I learnt through Tony Blair that intervention can be just and right, not just from the refugees themselves, but on moral grounds with proven outcomes. He believed the Rwandan genocide could have been prevented. 800,000 people dead, 300 an hour, for 100 days. Under New Labour the principles of just intervention were demonstrated in the ousting of Slobodan Milošević. An alleged war criminal tried for breaches of the Geneva and Hague Conventions. For destroying mosques, ethnic cleansing, and other crimes against humanity. Jeremy Corbyn may have become a war crime denier had Milošević not died before his trial concluded, given that he had penned his name to a motion making claims such crimes “never really existed”. As Dr Martin Luther King once said, “In the end, we will remember not the words of our enemies, but the silence of our friends”.

Bodies exhumed from the Srebrenica massacre in 1996. Slobodan Milošević was later charged with carrying out the bloodiest killing in Europe since World War 2. Photo: Kevin Coombs/Reuters

Tony Blair made me realise that crimes against humanity can be very close to home, and we must ignore such things at our peril. Three doors down from where I lived in Harrow resided one of ‘The Harrow Gang’, namely Mohammed Naveer Bhatti. He was convicted of storing the plans and materials for committing mass murder on our streets in his parent’s house. A convicted Al-Qaeda terrorist, he was eventually sent down for 20 years in Belmarsh prison. I’ll never forget the moment I opened the door to a policeman from Special Branch in 2004, three years after the 9/11 bombings, who invited himself in to question my mum and I about the extremist’s family.

From this moment in my front room on, the suspicion, the fear, had begun to get to me. I found myself flirting with the ideology of the BNP. I was angry. Afraid. These fears were played on by visits to Harrow by the BNP who had begun to agitate through handing out leaflets down the town centre. They would stop and talk to young white working-class men like me at their stall. The Iraq war was in full swing. Tensions were rising. Shortly after the foiled terror attacked a few doors down, London was attacked again by way of the 7/7 bombings in 2005. It would be another two years until my neighbour Bhatti was eventually sent down for terrorism. On reading the news from the local paper in my kitchen I made an Islamophobic comment in front of my father, referring to the expulsion of Muslims from the UK and in the full belief I felt there was going to be a race war. Refrained, my dad decided not to shout at me. Instead he just questioned me.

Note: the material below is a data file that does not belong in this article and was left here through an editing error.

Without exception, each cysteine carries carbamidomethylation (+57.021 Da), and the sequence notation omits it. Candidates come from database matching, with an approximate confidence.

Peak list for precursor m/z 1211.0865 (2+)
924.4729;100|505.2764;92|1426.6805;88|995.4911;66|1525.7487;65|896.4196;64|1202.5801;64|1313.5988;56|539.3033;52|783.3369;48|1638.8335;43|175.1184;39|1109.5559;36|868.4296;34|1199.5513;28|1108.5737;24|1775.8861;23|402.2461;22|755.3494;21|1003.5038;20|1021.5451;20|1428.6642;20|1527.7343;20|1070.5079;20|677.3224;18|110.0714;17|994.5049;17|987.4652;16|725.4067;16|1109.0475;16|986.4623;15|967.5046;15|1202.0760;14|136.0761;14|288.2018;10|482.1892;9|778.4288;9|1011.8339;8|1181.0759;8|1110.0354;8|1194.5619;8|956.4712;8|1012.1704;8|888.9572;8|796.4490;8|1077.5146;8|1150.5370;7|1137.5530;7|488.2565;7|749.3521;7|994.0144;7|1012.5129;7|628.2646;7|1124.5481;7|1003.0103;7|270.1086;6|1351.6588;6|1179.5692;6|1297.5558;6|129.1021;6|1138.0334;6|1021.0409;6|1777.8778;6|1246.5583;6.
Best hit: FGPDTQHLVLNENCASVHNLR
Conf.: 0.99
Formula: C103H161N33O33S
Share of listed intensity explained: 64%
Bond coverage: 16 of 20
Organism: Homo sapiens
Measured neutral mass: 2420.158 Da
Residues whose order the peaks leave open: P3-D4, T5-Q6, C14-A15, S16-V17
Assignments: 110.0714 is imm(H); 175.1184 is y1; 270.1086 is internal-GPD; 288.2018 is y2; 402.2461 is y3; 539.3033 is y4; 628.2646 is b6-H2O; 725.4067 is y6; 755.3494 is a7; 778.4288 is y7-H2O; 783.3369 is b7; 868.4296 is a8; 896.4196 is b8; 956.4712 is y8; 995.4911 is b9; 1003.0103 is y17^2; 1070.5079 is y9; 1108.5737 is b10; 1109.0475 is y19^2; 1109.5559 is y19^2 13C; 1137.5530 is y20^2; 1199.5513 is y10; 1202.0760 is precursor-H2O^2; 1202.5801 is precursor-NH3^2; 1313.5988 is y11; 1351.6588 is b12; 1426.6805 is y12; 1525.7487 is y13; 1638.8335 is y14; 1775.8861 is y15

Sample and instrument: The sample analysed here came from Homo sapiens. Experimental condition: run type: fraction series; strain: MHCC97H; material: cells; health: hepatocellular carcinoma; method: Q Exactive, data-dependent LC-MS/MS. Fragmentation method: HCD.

He asked me how and where do you draw the line. Religion. Race. Would I kick out my Somalian Muslim friends from school out? No. Would I kick out my my dad’s Jamaican best friend - who I had called Uncle Arthur since a kid. No. One of my best friend’s dad who was from Eastern Europe? No. My Pakistani friend? No. The Kosovar Albanians on my football team. No. He made a quip about prejudice and the failings in my argument and walked off. Since that day I have seen the need to challenge such narrative, in the full belief people can and will change their minds.

By 2009 the EDL was causing riots in my hometown, protesting against the large mosque built opposite the workingmen’s club where I was a member, namely the Wealdstone Social. It was my mates dad’s sixtieth birthday and the DJ was delayed because he could get nowhere near due to the commotion. Coincidentally it was 8 years after the 9/11 bombings in 2001, which was what the march was ‘honouring’. I could have been one of those ignorant fools getting chased by those guarding the mosque. Instead, my mates and I were able to walk through the crowds unmolested to the social club for the party. Scoffing at the ignorant fascists.

Many friends I have met in my teens may not have been as lucky as I have been. To have had the opportunity to grow up with such a diverse range of people. Sadly this has somewhat left some of them with a more cynical outlook on people from different backgrounds, a xenophobia and disdain of refugees now fostered by such mainstream media.

Three year old Syrian refugee Alan Kurdi lying dead on a Turkish beach - September 2015


I hope you have found my ‘musings’ of interest. And to answer my original question: I am writing this blog to primarily offer a similar yet different perspective not found in today’s mainstream media.

Future blogs will consist of political thought and policy discussion on economics, housing, society, and social mobility, as well as sharing experiences of unfairness and social injustice found in my local community.

I hope this blog will cover enough bases to keep politicians, policy-makers, community activists, friends, family, those on the left, those wanting to challenge the left, those curious of the left, entertained and educated.

My blogging goals insofar are to provide a platform to encourage discussion and lively debate on working-class issues, encourage other class warriors’ to take up the mantle of working-class political agitation, and to push social democratic policies capable of creating true economic prosperity #ForTheMany.

Thank you for making it this far down the page, hope you enjoyed the read, and trust you will look forward to the next instalment of my blog.

Yours Faithfully,